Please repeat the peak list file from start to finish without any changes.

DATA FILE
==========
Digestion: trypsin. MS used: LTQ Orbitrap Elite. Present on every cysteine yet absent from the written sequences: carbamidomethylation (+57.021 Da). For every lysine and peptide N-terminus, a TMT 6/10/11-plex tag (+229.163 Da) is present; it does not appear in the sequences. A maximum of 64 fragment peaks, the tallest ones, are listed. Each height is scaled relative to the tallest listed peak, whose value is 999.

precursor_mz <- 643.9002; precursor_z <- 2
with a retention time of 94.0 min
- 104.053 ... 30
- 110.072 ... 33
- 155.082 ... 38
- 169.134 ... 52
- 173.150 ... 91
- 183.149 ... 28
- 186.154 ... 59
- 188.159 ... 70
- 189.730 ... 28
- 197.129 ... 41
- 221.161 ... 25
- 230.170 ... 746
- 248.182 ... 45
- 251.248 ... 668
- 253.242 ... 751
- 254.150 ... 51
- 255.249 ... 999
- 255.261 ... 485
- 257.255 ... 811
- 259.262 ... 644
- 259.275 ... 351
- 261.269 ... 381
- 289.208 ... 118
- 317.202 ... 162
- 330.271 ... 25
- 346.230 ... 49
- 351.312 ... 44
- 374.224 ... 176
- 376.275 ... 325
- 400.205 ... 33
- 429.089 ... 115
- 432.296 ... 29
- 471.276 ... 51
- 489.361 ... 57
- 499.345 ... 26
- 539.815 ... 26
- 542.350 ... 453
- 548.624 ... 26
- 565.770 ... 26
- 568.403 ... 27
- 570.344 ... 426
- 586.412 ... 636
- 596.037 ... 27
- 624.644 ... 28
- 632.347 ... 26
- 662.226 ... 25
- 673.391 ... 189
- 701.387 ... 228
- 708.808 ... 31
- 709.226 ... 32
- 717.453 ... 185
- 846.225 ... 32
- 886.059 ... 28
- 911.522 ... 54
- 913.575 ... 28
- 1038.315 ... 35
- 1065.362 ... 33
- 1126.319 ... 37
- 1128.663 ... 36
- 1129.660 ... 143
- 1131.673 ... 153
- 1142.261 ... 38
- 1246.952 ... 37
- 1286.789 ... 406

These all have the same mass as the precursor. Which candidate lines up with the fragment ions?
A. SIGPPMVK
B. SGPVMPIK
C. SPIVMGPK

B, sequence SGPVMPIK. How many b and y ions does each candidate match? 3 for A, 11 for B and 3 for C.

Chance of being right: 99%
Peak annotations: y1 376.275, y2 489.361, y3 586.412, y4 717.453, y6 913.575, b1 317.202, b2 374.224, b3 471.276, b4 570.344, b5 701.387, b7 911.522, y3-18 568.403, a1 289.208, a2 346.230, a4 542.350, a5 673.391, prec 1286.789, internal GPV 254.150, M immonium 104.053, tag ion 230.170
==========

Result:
Digestion: trypsin. MS used: LTQ Orbitrap Elite. Present on every cysteine yet absent from the written sequences: carbamidomethylation (+57.021 Da). For every lysine and peptide N-terminus, a TMT 6/10/11-plex tag (+229.163 Da) is present; it does not appear in the sequences. A maximum of 64 fragment peaks, the tallest ones, are listed. Each height is scaled relative to the tallest listed peak, whose value is 999.

precursor_mz <- 643.9002; precursor_z <- 2
with a retention time of 94.0 min
- 104.053 ... 30
- 110.072 ... 33
- 155.082 ... 38
- 169.134 ... 52
- 173.150 ... 91
- 183.149 ... 28
- 186.154 ... 59
- 188.159 ... 70
- 189.730 ... 28
- 197.129 ... 41
- 221.161 ... 25
- 230.170 ... 746
- 248.182 ... 45
- 251.248 ... 668
- 253.242 ... 751
- 254.150 ... 51
- 255.249 ... 999
- 255.261 ... 485
- 257.255 ... 811
- 259.262 ... 644
- 259.275 ... 351
- 261.269 ... 381
- 289.208 ... 118
- 317.202 ... 162
- 330.271 ... 25
- 346.230 ... 49
- 351.312 ... 44
- 374.224 ... 176
- 376.275 ... 325
- 400.205 ... 33
- 429.089 ... 115
- 432.296 ... 29
- 471.276 ... 51
- 489.361 ... 57
- 499.345 ... 26
- 539.815 ... 26
- 542.350 ... 453
- 548.624 ... 26
- 565.770 ... 26
- 568.403 ... 27
- 570.344 ... 426
- 586.412 ... 636
- 596.037 ... 27
- 624.644 ... 28
- 632.347 ... 26
- 662.226 ... 25
- 673.391 ... 189
- 701.387 ... 228
- 708.808 ... 31
- 709.226 ... 32
- 717.453 ... 185
- 846.225 ... 32
- 886.059 ... 28
- 911.522 ... 54
- 913.575 ... 28
- 1038.315 ... 35
- 1065.362 ... 33
- 1126.319 ... 37
- 1128.663 ... 36
- 1129.660 ... 143
- 1131.673 ... 153
- 1142.261 ... 38
- 1246.952 ... 37
- 1286.789 ... 406

These all have the same mass as the precursor. Which candidate lines up with the fragment ions?
A. SIGPPMVK
B. SGPVMPIK
C. SPIVMGPK

B, sequence SGPVMPIK. How many b and y ions does each candidate match? 3 for A, 11 for B and 3 for C.

Chance of being right: 99%
Peak annotations: y1 376.275, y2 489.361, y3 586.412, y4 717.453, y6 913.575, b1 317.202, b2 374.224, b3 471.276, b4 570.344, b5 701.387, b7 911.522, y3-18 568.403, a1 289.208, a2 346.230, a4 542.350, a5 673.391, prec 1286.789, internal GPV 254.150, M immonium 104.053, tag ion 230.170